SAMM - Environment Hardening - 3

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Environment Hardening - 3

Objective: Validate application health and status of operational environment against known best practices

Results

  • Reinforced operational environment with layered checks for security
  • Established and measured goals for operational maintenance and performance
  • Reduced likelihood of successful attack via flaws in external dependencies

Add’l Success Metrics

  • >80% of stakeholders briefed on relevant operations protection tools in past 6 months
  • >75% of projects passing infrastructure audits in past 6 months

Add’l Costs

  • Research and selection of operations protection solutions
  • Buildout or license of operations protections tools
  • Ongoing operations overhead from maintenance of protection tools
  • Ongoing project overhead from infrastructure-related audits

Add’l Personnel

  • Business Owners (1 day/yr)
  • Managers (1-2 days/yr)
  • Support/Operators (3-4 days)

Related Levels

  • Policy & Compliance - 2

Activities

A. Identify and deploy relevant operations protection tools

In order to build a better assurance case for software in its operating environment, additional tools can be used to enhance the security posture of the overall system. Operational environments can vary dramatically, thus the appropriateness of given protection technology should be considered in the project context.

Commonly used protections tools include web application firewalls, XML security gateways for web services, anti-tamper and obfuscation packages for client/embedded systems, network intrusion detection/prevention systems for legacy infrastructure, forensic log aggregation tools, host-based integrity verification tools, etc.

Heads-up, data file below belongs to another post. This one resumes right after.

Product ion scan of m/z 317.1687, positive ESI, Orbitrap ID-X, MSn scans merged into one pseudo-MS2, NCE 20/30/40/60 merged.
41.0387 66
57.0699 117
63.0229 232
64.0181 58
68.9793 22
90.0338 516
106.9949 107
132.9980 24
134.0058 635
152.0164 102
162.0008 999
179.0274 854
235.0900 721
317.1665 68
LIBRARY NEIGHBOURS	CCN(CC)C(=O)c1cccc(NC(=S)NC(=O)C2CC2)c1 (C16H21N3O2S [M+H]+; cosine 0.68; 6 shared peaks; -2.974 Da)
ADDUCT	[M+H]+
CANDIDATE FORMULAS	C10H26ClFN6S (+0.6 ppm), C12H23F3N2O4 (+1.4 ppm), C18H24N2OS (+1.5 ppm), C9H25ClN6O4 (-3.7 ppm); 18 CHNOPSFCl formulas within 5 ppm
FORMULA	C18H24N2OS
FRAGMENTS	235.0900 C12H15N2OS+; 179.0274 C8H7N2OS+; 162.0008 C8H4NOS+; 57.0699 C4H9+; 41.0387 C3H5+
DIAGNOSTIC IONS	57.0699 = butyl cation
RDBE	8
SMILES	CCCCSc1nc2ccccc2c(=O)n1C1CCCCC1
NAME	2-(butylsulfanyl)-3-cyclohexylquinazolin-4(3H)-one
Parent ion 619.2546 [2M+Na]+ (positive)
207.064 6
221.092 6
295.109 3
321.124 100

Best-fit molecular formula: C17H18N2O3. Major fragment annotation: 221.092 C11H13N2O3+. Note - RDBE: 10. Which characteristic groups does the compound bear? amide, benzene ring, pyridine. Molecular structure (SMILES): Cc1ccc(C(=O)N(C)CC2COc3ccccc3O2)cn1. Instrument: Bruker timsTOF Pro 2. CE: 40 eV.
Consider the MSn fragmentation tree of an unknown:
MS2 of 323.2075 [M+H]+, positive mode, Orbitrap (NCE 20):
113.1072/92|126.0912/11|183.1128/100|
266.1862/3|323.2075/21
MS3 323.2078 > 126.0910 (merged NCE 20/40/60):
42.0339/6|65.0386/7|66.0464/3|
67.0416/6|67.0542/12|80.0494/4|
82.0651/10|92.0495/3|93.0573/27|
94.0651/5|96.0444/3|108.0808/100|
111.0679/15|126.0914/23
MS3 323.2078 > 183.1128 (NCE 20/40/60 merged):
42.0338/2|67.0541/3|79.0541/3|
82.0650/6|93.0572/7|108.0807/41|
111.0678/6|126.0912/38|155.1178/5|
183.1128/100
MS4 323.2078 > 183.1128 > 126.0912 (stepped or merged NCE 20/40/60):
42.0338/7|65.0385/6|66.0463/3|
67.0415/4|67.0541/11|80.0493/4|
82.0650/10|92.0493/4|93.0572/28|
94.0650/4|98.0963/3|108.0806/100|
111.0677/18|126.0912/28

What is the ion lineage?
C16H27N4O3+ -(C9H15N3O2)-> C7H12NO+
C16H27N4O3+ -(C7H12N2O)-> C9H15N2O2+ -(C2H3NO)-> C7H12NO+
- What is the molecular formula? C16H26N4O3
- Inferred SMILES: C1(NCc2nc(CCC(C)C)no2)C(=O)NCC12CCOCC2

Based on the organization and project-specific knowledge, technical stakeholders should work with support and operations staff to identify and recommend selected operations protection tools to business stakeholders. If deemed a valuable investment in terms of risk-reduction versus cost of implementation, stakeholders should agree on plans for a pilot, widespread rollout, and ongoing maintenance.

B. Expand audit program for environment configuration

When conducting routine project-level audits, expand the review to include inspection of artifacts related to hardening the operating environment. Beyond an up-to-date specification for the operational environment, audits should inspect current patch status and historic data since the previous audit. By tapping into monitoring tools, audits can also verify key factors about application configuration management and historic changes. Audits should also inspect the usage of operations protections tools against those available for the software’s architecture type.

Audits for infrastructure can occur at any point after a project’s initial release and deployment, but should occur at least every 6 months. For legacy systems or projects without active development, infrastructure audits should still be conducted and reviewed by business stakeholders. An exception process should be created to allow special-case projects to continue operations, but with an explicitly assigned timeframe for mitigation of findings. Exceptions should be limited to no more that 20% of all projects.






Additional Resources